And there’s a simple answer if, like me, you don’t believe Hell exists.
But for “Bible-believing” Christians the answer isn’t so simple, if Todd Friel of Wretched Radio is any guide.
How can that be? After all, it’s well known that Steve Jobs was a Buddhist, not a Christian, and according to the fundamentalists who believe in an inerrant Bible, there is no leeway for non-believers, no matter how great a positive impact they have had on the world. Steve Jobs has got to be in Hell, right?
But, according to Todd Friel, on Tuesday’s edition of Wretched Radio, the correct answer is “We don’t know.”
Hmm. His argument seems solid enough:
“What we do know is that if you have Jesus in your heart, you will go to Heaven. If you don’t have Jesus, then you won’t. We don’t know what was in Steve Jobs’ heart [the moment he passed away].”
Agreed, but I think you would also agree that the odds of Steve Jobs having a death-bed conversion after being a Buddhist almost all his adult life, are pretty slim. If the Christian fundamentalist concept of Hell is true, then Steve Jobs is almost certainly just getting settled in for an eternity of unbearable torment and pain in the Lake of Fire–agonies that will have him yearning for the days when all he was suffering from was terminal pancreatic cancer.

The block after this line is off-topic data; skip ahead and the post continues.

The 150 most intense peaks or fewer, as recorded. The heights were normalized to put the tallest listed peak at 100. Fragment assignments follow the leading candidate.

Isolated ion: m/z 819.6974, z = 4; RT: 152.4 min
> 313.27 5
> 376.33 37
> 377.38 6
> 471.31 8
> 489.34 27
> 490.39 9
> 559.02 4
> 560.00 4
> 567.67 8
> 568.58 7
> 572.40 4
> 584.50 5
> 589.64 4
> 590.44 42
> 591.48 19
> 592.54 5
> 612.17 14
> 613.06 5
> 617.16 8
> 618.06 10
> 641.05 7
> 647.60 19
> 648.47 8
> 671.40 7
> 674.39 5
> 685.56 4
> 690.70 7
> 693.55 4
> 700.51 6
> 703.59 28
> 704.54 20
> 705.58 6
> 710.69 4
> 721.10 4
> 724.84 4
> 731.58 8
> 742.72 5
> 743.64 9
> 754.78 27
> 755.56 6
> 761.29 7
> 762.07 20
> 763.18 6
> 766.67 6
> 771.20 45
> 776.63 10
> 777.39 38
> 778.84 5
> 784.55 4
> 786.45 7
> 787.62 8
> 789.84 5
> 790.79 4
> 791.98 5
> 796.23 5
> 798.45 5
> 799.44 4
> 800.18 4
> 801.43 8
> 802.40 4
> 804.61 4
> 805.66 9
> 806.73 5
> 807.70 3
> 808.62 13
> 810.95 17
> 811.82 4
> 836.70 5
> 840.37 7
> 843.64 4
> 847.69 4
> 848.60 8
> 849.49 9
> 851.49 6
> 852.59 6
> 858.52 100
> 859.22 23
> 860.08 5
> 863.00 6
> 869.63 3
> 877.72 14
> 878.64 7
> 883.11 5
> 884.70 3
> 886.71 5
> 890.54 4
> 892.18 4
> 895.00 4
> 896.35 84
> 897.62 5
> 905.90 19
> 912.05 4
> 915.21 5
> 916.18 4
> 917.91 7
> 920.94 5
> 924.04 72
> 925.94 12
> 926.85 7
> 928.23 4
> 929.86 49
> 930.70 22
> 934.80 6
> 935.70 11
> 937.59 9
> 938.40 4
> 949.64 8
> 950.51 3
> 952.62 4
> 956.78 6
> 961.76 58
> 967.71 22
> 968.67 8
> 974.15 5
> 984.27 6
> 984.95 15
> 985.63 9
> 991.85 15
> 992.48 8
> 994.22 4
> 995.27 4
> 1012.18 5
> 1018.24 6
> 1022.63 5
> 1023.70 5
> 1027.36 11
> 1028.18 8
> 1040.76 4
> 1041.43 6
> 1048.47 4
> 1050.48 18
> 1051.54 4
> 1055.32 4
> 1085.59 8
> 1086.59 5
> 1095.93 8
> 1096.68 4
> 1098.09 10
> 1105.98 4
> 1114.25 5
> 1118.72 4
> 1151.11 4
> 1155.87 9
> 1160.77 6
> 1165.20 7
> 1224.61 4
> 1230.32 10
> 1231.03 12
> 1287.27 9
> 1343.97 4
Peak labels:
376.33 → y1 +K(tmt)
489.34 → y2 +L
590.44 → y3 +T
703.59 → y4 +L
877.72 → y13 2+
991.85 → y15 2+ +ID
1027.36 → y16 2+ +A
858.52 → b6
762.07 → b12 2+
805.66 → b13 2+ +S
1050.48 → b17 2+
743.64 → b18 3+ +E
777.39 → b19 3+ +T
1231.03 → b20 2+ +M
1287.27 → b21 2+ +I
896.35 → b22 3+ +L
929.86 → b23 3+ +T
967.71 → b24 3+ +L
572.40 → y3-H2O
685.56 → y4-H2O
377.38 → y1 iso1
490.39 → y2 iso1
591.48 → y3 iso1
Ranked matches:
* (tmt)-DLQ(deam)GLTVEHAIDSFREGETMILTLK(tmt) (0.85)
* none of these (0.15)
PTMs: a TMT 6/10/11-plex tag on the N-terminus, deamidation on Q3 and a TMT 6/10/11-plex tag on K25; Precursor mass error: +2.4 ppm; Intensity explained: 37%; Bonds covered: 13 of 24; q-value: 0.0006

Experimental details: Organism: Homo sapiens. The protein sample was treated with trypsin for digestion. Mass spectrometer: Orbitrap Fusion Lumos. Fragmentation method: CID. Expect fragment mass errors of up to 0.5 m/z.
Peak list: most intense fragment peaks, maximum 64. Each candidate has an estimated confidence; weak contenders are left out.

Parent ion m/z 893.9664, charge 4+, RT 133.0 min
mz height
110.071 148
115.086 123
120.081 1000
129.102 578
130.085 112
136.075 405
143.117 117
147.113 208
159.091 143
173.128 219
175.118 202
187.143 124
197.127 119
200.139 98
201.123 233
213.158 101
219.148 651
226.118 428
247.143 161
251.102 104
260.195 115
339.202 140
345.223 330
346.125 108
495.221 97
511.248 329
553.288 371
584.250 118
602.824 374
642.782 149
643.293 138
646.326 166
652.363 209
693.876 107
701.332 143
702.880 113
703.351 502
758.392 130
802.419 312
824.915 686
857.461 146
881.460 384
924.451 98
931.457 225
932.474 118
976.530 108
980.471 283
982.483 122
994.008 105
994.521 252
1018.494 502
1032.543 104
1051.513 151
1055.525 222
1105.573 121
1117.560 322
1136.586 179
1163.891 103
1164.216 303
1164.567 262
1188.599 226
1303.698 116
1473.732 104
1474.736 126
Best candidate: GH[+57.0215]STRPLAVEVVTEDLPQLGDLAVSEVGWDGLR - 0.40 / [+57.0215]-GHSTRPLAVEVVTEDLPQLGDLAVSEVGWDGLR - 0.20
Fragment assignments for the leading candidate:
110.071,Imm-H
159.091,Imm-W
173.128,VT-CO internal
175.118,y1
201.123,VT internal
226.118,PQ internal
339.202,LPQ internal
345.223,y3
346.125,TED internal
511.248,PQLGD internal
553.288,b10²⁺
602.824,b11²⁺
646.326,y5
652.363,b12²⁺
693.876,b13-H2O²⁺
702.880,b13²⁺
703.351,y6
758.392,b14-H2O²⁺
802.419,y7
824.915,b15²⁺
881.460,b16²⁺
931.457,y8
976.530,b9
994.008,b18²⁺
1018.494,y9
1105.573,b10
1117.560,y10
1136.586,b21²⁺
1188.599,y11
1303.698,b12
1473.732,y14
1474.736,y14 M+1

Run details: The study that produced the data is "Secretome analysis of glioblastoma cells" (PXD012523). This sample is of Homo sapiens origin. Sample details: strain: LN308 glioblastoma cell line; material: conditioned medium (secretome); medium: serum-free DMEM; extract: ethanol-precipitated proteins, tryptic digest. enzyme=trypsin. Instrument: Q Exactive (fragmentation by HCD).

The funny thing is, these same Christians are far less reticent when it comes to the eternal fate of certain other people when they die–like, say, Josef Stalin, Timothy McVeigh, or even Senator Ted Kennedy (a favorite target of hate amongst the religious right). It doesn’t even cross their mind that these people might have, in their very last moments, been “born-again.” Evil people deserve to go to Hell, so it’s okay to talk about them being there. Indeed it’s only right that they should be sent there after all the terrible things they did.
But according to their fundamentalist belief system, every other unsaved person deserves to be there too, right next to the worst evildoers in history–including Steve Jobs, Mahatma Gandhi, that tireless Mormon charity worker who lived down the street, and that nice fifteen-year old daughter of an atheist neighbor who was always willing to lend a hand, and so on. Even the kindest, most generous people in history are screaming in agony right next to mass murderers and brutal rapists if they happened not to have heard about Jesus.
But Bible-believing Christians can’t go about telling everyone that–not unless they are trying to lead a bitter and lonely life with no friends–so if the question of a recently deceased, non-evil person’s eternal fate crops up, the weasel words come out: “We don’t know what was in their heart.”
I also suspect it’s a way to avoid thinking too hard about it themselves–to duck the full ramifications of just how cruel and nasty their doctrine of Hell really is.